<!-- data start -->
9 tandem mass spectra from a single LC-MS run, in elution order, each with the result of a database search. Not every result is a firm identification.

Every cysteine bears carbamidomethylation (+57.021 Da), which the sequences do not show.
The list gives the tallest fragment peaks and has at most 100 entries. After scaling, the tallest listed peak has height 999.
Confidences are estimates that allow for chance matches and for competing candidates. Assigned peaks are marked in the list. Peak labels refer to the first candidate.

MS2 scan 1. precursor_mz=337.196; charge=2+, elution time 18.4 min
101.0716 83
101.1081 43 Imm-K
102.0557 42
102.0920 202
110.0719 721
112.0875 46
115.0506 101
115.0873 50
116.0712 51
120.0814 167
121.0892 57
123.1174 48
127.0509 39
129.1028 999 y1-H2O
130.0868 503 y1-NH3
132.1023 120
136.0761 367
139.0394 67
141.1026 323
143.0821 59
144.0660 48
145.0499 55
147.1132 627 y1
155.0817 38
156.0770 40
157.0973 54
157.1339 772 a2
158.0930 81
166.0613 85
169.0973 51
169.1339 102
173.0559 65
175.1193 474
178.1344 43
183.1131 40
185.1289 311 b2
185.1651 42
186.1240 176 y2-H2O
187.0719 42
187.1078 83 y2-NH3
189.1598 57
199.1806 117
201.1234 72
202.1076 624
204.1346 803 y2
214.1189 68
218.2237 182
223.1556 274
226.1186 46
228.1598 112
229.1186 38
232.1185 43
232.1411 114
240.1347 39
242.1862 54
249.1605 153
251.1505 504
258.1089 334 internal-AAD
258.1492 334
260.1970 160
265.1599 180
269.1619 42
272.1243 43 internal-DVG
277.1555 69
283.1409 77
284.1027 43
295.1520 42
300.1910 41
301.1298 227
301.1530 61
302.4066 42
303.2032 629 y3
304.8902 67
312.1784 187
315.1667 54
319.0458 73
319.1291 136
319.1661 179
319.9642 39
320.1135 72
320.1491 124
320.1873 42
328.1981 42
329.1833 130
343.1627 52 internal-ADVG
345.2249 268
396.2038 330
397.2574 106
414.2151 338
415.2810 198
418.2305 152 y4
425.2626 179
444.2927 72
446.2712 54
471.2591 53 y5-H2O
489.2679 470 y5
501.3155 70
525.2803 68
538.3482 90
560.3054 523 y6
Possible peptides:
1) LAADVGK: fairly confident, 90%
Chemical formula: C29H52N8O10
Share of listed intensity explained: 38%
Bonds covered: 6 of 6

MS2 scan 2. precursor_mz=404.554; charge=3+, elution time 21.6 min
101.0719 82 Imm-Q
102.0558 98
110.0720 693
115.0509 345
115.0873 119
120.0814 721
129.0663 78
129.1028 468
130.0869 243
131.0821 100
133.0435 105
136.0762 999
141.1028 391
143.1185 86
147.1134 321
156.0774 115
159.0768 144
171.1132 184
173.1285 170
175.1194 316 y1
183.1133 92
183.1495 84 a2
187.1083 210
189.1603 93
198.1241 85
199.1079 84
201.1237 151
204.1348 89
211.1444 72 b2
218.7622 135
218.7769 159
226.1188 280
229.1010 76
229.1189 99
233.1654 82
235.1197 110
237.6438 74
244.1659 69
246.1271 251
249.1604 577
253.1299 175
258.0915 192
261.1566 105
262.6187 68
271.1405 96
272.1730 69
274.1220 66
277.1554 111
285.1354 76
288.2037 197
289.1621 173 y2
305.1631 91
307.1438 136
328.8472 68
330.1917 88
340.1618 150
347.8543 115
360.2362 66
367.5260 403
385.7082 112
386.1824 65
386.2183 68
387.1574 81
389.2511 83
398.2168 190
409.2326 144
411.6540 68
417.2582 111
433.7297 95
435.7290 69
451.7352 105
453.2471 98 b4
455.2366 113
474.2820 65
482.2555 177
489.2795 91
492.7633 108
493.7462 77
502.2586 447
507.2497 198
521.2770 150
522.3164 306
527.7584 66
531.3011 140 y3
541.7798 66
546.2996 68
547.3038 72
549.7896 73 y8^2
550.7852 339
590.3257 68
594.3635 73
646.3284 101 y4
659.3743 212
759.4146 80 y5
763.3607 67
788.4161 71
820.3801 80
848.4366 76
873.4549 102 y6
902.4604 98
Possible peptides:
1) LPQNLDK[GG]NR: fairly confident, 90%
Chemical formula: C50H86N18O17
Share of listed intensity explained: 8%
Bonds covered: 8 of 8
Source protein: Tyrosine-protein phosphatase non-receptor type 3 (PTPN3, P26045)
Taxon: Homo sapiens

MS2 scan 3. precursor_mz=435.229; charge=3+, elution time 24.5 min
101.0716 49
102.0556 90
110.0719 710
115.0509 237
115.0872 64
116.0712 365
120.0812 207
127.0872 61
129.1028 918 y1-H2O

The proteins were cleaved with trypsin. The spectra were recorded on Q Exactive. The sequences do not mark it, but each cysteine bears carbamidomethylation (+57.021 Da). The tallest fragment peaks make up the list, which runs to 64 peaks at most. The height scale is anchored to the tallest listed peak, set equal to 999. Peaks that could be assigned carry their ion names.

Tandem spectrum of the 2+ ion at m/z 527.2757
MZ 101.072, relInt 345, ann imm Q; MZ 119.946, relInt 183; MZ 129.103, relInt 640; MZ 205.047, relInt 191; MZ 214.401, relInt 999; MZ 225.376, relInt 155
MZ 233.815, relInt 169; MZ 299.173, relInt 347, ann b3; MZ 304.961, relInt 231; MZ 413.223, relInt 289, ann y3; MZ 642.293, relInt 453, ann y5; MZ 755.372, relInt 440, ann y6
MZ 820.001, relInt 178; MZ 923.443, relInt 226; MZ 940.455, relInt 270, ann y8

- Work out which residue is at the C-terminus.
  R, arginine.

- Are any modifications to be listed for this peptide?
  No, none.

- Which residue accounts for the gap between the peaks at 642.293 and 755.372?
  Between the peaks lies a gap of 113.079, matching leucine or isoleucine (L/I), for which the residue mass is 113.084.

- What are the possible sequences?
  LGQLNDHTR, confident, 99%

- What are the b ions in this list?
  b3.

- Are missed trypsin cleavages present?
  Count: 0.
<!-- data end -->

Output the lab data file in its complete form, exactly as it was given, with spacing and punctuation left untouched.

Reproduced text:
9 tandem mass spectra from a single LC-MS run, in elution order, each with the result of a database search. Not every result is a firm identification.

Every cysteine bears carbamidomethylation (+57.021 Da), which the sequences do not show.
The list gives the tallest fragment peaks and has at most 100 entries. After scaling, the tallest listed peak has height 999.
Confidences are estimates that allow for chance matches and for competing candidates. Assigned peaks are marked in the list. Peak labels refer to the first candidate.

MS2 scan 1. precursor_mz=337.196; charge=2+, elution time 18.4 min
101.0716 83
101.1081 43 Imm-K
102.0557 42
102.0920 202
110.0719 721
112.0875 46
115.0506 101
115.0873 50
116.0712 51
120.0814 167
121.0892 57
123.1174 48
127.0509 39
129.1028 999 y1-H2O
130.0868 503 y1-NH3
132.1023 120
136.0761 367
139.0394 67
141.1026 323
143.0821 59
144.0660 48
145.0499 55
147.1132 627 y1
155.0817 38
156.0770 40
157.0973 54
157.1339 772 a2
158.0930 81
166.0613 85
169.0973 51
169.1339 102
173.0559 65
175.1193 474
178.1344 43
183.1131 40
185.1289 311 b2
185.1651 42
186.1240 176 y2-H2O
187.0719 42
187.1078 83 y2-NH3
189.1598 57
199.1806 117
201.1234 72
202.1076 624
204.1346 803 y2
214.1189 68
218.2237 182
223.1556 274
226.1186 46
228.1598 112
229.1186 38
232.1185 43
232.1411 114
240.1347 39
242.1862 54
249.1605 153
251.1505 504
258.1089 334 internal-AAD
258.1492 334
260.1970 160
265.1599 180
269.1619 42
272.1243 43 internal-DVG
277.1555 69
283.1409 77
284.1027 43
295.1520 42
300.1910 41
301.1298 227
301.1530 61
302.4066 42
303.2032 629 y3
304.8902 67
312.1784 187
315.1667 54
319.0458 73
319.1291 136
319.1661 179
319.9642 39
320.1135 72
320.1491 124
320.1873 42
328.1981 42
329.1833 130
343.1627 52 internal-ADVG
345.2249 268
396.2038 330
397.2574 106
414.2151 338
415.2810 198
418.2305 152 y4
425.2626 179
444.2927 72
446.2712 54
471.2591 53 y5-H2O
489.2679 470 y5
501.3155 70
525.2803 68
538.3482 90
560.3054 523 y6
Possible peptides:
1) LAADVGK: fairly confident, 90%
Chemical formula: C29H52N8O10
Share of listed intensity explained: 38%
Bonds covered: 6 of 6

MS2 scan 2. precursor_mz=404.554; charge=3+, elution time 21.6 min
101.0719 82 Imm-Q
102.0558 98
110.0720 693
115.0509 345
115.0873 119
120.0814 721
129.0663 78
129.1028 468
130.0869 243
131.0821 100
133.0435 105
136.0762 999
141.1028 391
143.1185 86
147.1134 321
156.0774 115
159.0768 144
171.1132 184
173.1285 170
175.1194 316 y1
183.1133 92
183.1495 84 a2
187.1083 210
189.1603 93
198.1241 85
199.1079 84
201.1237 151
204.1348 89
211.1444 72 b2
218.7622 135
218.7769 159
226.1188 280
229.1010 76
229.1189 99
233.1654 82
235.1197 110
237.6438 74
244.1659 69
246.1271 251
249.1604 577
253.1299 175
258.0915 192
261.1566 105
262.6187 68
271.1405 96
272.1730 69
274.1220 66
277.1554 111
285.1354 76
288.2037 197
289.1621 173 y2
305.1631 91
307.1438 136
328.8472 68
330.1917 88
340.1618 150
347.8543 115
360.2362 66
367.5260 403
385.7082 112
386.1824 65
386.2183 68
387.1574 81
389.2511 83
398.2168 190
409.2326 144
411.6540 68
417.2582 111
433.7297 95
435.7290 69
451.7352 105
453.2471 98 b4
455.2366 113
474.2820 65
482.2555 177
489.2795 91
492.7633 108
493.7462 77
502.2586 447
507.2497 198
521.2770 150
522.3164 306
527.7584 66
531.3011 140 y3
541.7798 66
546.2996 68
547.3038 72
549.7896 73 y8^2
550.7852 339
590.3257 68
594.3635 73
646.3284 101 y4
659.3743 212
759.4146 80 y5
763.3607 67
788.4161 71
820.3801 80
848.4366 76
873.4549 102 y6
902.4604 98
Possible peptides:
1) LPQNLDK[GG]NR: fairly confident, 90%
Chemical formula: C50H86N18O17
Share of listed intensity explained: 8%
Bonds covered: 8 of 8
Source protein: Tyrosine-protein phosphatase non-receptor type 3 (PTPN3, P26045)
Taxon: Homo sapiens

MS2 scan 3. precursor_mz=435.229; charge=3+, elution time 24.5 min
101.0716 49
102.0556 90
110.0719 710
115.0509 237
115.0872 64
116.0712 365
120.0812 207
127.0872 61
129.1028 918 y1-H2O

The proteins were cleaved with trypsin. The spectra were recorded on Q Exactive. The sequences do not mark it, but each cysteine bears carbamidomethylation (+57.021 Da). The tallest fragment peaks make up the list, which runs to 64 peaks at most. The height scale is anchored to the tallest listed peak, set equal to 999. Peaks that could be assigned carry their ion names.

Tandem spectrum of the 2+ ion at m/z 527.2757
MZ 101.072, relInt 345, ann imm Q; MZ 119.946, relInt 183; MZ 129.103, relInt 640; MZ 205.047, relInt 191; MZ 214.401, relInt 999; MZ 225.376, relInt 155
MZ 233.815, relInt 169; MZ 299.173, relInt 347, ann b3; MZ 304.961, relInt 231; MZ 413.223, relInt 289, ann y3; MZ 642.293, relInt 453, ann y5; MZ 755.372, relInt 440, ann y6
MZ 820.001, relInt 178; MZ 923.443, relInt 226; MZ 940.455, relInt 270, ann y8

- Work out which residue is at the C-terminus.
  R, arginine.

- Are any modifications to be listed for this peptide?
  No, none.

- Which residue accounts for the gap between the peaks at 642.293 and 755.372?
  Between the peaks lies a gap of 113.079, matching leucine or isoleucine (L/I), for which the residue mass is 113.084.

- What are the possible sequences?
  LGQLNDHTR, confident, 99%

- What are the b ions in this list?
  b3.

- Are missed trypsin cleavages present?
  Count: 0.